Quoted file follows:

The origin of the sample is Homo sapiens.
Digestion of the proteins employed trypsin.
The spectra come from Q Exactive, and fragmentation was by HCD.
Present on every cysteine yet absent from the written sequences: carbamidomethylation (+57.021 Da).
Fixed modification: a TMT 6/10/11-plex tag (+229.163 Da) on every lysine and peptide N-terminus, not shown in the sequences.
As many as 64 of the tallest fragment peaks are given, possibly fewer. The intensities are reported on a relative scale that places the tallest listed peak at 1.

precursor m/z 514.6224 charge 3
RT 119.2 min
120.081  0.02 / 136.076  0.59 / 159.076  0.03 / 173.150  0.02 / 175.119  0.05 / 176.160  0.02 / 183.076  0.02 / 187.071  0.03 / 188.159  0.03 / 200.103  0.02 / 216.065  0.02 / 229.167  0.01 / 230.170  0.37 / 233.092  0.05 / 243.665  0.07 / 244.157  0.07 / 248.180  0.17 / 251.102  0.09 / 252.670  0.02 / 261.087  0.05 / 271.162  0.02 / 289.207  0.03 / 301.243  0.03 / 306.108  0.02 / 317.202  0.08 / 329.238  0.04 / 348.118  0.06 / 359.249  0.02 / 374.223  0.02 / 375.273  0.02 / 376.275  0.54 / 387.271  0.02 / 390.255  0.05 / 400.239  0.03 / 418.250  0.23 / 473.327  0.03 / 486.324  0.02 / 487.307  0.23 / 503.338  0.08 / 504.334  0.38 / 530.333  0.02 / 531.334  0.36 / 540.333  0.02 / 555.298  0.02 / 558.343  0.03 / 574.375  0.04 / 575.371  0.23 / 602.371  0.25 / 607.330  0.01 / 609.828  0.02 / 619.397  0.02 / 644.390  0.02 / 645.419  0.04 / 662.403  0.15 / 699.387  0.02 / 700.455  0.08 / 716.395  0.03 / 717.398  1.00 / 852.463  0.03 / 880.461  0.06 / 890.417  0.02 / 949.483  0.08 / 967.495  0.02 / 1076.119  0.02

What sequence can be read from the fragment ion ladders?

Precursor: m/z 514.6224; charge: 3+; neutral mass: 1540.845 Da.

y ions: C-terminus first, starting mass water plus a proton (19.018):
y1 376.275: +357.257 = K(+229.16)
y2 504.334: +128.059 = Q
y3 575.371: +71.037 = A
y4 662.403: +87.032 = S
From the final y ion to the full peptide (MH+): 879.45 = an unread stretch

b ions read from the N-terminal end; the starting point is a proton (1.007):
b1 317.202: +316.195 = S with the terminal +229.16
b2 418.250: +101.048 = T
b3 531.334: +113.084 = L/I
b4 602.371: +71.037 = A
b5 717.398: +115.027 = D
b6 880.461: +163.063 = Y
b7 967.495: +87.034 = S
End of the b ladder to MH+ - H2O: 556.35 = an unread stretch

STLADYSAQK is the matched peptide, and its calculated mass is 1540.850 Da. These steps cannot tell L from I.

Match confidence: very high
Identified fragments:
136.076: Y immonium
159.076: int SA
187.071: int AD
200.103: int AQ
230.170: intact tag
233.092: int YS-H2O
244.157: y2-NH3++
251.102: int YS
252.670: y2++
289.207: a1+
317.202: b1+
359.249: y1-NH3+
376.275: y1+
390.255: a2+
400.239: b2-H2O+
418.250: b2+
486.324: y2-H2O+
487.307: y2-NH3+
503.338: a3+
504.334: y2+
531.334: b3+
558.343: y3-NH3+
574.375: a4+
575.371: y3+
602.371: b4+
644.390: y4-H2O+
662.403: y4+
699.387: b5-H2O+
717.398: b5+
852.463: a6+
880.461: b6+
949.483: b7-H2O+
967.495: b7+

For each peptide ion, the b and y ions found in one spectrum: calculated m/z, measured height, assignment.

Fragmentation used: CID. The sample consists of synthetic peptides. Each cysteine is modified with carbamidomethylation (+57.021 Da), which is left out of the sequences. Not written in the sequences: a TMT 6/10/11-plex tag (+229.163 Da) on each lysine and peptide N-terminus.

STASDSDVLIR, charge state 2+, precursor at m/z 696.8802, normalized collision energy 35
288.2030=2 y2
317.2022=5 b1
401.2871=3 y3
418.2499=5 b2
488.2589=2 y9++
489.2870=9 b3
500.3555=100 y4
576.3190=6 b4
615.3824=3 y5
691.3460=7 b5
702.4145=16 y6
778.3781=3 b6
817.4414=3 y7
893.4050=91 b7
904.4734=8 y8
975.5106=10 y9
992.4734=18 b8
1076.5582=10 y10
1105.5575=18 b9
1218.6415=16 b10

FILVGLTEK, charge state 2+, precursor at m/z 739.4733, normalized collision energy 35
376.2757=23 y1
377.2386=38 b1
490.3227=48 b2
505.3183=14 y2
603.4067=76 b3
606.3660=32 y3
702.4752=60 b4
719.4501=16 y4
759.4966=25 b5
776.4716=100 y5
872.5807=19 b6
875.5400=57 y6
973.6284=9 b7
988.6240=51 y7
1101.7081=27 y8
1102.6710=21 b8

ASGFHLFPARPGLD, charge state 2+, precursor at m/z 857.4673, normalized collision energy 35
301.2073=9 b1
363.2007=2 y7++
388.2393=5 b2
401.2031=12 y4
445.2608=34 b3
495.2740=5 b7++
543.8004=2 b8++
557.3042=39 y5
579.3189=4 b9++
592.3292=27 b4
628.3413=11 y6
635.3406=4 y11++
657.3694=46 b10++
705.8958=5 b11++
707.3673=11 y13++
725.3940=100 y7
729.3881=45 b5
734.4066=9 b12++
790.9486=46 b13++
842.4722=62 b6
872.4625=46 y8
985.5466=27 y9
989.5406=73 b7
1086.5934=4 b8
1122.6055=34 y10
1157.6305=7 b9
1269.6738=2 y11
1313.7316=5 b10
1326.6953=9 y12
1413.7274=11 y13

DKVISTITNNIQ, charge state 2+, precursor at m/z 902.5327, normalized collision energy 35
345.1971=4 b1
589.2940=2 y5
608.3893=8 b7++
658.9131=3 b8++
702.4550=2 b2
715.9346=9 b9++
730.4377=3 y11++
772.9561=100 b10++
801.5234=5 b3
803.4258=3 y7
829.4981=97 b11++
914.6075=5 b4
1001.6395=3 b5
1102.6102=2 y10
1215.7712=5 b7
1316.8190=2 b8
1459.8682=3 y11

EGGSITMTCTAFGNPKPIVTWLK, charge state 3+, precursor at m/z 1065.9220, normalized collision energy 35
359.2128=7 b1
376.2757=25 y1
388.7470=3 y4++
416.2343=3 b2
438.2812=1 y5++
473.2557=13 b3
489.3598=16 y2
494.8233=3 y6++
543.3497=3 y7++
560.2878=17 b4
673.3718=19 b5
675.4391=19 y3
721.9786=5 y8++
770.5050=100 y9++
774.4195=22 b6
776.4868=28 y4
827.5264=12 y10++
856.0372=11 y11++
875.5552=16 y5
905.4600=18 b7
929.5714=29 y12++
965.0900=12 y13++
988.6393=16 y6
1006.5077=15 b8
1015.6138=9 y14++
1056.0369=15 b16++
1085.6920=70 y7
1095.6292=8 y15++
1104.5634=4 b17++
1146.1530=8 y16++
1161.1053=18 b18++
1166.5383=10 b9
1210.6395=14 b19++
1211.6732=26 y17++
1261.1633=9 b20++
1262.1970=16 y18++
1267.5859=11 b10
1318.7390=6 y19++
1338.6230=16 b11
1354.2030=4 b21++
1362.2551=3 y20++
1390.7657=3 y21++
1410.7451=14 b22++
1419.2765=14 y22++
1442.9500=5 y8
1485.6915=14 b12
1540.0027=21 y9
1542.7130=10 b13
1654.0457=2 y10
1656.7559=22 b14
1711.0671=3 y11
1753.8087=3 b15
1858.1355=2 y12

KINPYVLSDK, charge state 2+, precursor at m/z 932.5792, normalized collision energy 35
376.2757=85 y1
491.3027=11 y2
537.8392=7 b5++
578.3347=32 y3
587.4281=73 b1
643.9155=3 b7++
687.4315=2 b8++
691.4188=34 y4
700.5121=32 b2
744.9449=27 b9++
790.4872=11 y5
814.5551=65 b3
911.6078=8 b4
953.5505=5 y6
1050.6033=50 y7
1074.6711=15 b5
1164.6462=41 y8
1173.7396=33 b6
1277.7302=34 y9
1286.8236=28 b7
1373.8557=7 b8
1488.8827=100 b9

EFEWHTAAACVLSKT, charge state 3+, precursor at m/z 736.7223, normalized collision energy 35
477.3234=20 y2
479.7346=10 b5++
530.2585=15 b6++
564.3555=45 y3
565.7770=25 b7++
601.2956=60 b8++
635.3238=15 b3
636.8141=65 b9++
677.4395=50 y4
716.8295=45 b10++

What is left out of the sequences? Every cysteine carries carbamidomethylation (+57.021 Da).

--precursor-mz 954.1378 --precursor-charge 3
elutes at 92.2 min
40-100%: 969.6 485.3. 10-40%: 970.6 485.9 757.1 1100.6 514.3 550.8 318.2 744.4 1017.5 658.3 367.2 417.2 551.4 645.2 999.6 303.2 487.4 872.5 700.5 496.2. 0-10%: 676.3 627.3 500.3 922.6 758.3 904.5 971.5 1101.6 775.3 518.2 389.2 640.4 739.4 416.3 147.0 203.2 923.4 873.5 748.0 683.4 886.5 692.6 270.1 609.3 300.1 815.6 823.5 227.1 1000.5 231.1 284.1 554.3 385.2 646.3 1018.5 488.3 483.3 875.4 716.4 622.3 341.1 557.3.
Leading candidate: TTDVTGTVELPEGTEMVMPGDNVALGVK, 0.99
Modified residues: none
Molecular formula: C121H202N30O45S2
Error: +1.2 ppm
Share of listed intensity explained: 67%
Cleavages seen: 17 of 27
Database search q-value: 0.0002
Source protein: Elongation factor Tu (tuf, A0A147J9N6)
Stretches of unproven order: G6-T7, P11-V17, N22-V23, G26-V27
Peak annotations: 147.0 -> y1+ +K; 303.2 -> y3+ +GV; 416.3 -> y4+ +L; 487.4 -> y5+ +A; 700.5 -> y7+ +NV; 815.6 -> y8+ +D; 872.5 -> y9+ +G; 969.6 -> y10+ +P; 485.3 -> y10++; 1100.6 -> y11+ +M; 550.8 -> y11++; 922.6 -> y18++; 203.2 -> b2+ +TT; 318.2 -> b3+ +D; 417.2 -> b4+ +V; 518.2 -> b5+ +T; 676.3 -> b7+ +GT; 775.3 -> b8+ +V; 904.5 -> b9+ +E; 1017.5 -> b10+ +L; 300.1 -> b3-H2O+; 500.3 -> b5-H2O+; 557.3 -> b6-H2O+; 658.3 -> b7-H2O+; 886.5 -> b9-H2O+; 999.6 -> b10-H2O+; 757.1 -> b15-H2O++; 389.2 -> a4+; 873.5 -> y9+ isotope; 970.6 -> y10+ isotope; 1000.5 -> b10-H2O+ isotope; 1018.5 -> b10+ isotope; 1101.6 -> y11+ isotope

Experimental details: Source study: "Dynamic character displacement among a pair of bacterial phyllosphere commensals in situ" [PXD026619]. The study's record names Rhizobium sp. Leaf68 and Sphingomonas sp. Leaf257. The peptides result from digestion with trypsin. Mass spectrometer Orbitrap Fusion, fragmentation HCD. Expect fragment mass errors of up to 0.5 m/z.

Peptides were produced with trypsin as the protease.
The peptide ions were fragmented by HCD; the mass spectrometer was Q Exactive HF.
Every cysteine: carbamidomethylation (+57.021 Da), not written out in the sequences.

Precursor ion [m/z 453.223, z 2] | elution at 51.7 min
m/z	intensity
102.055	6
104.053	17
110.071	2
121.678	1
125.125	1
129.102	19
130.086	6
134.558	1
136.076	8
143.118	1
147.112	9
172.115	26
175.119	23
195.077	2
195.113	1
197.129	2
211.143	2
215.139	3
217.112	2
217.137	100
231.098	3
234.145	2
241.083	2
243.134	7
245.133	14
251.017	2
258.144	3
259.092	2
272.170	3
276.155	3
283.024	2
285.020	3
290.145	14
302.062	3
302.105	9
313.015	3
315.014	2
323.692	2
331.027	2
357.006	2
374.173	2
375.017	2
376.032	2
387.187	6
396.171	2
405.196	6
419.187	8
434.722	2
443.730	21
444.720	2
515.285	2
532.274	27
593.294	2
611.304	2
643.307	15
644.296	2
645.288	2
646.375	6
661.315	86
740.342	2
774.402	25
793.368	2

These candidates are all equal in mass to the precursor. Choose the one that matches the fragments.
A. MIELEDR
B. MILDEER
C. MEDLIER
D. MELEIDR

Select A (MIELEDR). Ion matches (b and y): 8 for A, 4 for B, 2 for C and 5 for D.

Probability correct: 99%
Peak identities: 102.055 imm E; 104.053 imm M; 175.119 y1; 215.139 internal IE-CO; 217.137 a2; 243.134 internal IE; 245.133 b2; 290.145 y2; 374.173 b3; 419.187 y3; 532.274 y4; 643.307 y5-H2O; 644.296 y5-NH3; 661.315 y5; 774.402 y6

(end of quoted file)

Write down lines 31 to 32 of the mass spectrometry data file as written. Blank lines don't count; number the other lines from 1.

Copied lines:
159.076: int SA
187.071: int AD